in many synagogues, above the Holy Ark, you may have seen these words: “שיוויתי ה’ לנגדי תמיד” . I set the Eternal before me at all times. Now we need to place those words in our kitchens, our dens, our living rooms, to make our makom into a holy place. Use zoom and other on-line virtual reality to bring awareness of the divine into our homes.

Well before the coronavirus, in the late 1800s, Rabbi Samson Raphael Hirsch wrote these words: “If I had the power I would provisionally close all synagogues for a hundred years. Do not tremble at the thought of it, Jewish heart. What would happen? Jews and Jewesses without synagogues, desiring to remain such, would be forced to concentrate on a Jewish life and a Jewish Home. The Jewish officials connected with the synagogue would have to look to the only opportunity now open to them – to teach young and old how to live a Jewish life and how to build a Jewish home.”

Rabbi Hirsch was on to something. Synagogues are ideal places for Jewish gatherings, communal prayer, and life-cycle celebrations. The home is the makom for the most profound influences any of us will ever know. Take Torah from the Ark and put it into your living room!

You can draw upon the strength of virtual communities and congregations to add spiritual strength to your lives, to turn your kitchen or den, living room or bedroom into a sacred makom. Without a synagogue to go to, many of us are studying and praying on our digital devices. We are turning our displacement into a new makom for family and personal growth.

In many communities, such as Toronto, a mitzvah corps of volunteers will sound shofar in balconies, parks and parking lots on Sunday, the second day of Rosh Hashanah. The sounds of this “prayer without words” will reverberate through the air and enter your souls.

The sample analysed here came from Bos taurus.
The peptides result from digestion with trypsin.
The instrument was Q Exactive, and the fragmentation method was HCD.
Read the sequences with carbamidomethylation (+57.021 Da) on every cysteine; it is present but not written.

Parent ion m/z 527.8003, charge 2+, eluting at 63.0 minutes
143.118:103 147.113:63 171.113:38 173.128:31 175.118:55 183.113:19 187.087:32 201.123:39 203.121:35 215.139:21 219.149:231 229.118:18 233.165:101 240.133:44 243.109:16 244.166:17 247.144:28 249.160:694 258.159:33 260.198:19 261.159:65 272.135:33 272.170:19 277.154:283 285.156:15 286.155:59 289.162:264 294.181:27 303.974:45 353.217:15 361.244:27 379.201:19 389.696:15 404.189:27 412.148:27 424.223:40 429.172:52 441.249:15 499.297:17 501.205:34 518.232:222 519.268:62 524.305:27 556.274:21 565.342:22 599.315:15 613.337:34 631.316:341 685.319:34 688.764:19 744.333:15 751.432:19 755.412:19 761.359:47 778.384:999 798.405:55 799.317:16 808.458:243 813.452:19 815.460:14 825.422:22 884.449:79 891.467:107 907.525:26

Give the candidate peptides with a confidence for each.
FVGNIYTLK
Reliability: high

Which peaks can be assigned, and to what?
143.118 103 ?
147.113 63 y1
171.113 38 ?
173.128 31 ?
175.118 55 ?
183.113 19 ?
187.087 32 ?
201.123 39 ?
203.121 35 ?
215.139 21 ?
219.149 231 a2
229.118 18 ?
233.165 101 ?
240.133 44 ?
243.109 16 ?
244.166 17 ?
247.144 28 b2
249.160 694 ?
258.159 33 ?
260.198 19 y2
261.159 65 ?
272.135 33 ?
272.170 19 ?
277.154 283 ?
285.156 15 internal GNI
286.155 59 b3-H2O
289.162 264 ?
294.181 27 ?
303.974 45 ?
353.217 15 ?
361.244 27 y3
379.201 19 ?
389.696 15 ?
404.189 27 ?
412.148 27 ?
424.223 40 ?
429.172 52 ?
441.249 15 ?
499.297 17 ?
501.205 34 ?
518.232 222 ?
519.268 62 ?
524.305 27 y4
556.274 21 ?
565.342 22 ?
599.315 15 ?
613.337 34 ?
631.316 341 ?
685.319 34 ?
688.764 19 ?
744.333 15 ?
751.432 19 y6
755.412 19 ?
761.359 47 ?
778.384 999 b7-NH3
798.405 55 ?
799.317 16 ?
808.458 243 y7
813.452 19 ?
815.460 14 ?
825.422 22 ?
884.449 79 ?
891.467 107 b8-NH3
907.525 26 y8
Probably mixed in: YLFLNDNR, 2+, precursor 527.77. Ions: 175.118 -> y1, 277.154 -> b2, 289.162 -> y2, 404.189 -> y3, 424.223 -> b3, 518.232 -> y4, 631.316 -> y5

A Hasidic rabbi was once asked: Where is God? He responded: Wherever you let the divine in. As you sit in your home, as you look at this screen, remember the words of Yakov our ancestor: אָכֵן֙ יֵ֣שׁ ה’ בַּמָּקֹ֖ום הַזֶּ֑ה וְאָנֹכִ֖י לֹ֥א יָדָֽעְתִּי׃.  Truly, the Eternal was in this makom and I, I didn’t know. How awesome is this makom, מַה־נֹּורָ֖א הַמָּקֹ֣ום הַזֶּ֑ה.

Your makom is the gate of heaven.

About the Author
Baruch Frydman-Kohl is Rabbi Emeritus of Beth Tzedec Congregation in Toronto, Ontario, after having served for 26 years as the Anne and Max Tanenbaum Senior Rabbi. Born in Milwaukee and raised in Chicago, Rav Baruch previously served Congregation Ohav Shalom in Albany, New York. He has a doctorate in philosophies of Judaism from the Jewish Theological Seminary, a LLM degree in Dispute Resolution from Osgoode Law School of York University, and is a Senior Rabbinic Fellow of the Shalom Hartman Institute. He is Vice-Chair of the Canadian Rabbinic Caucus.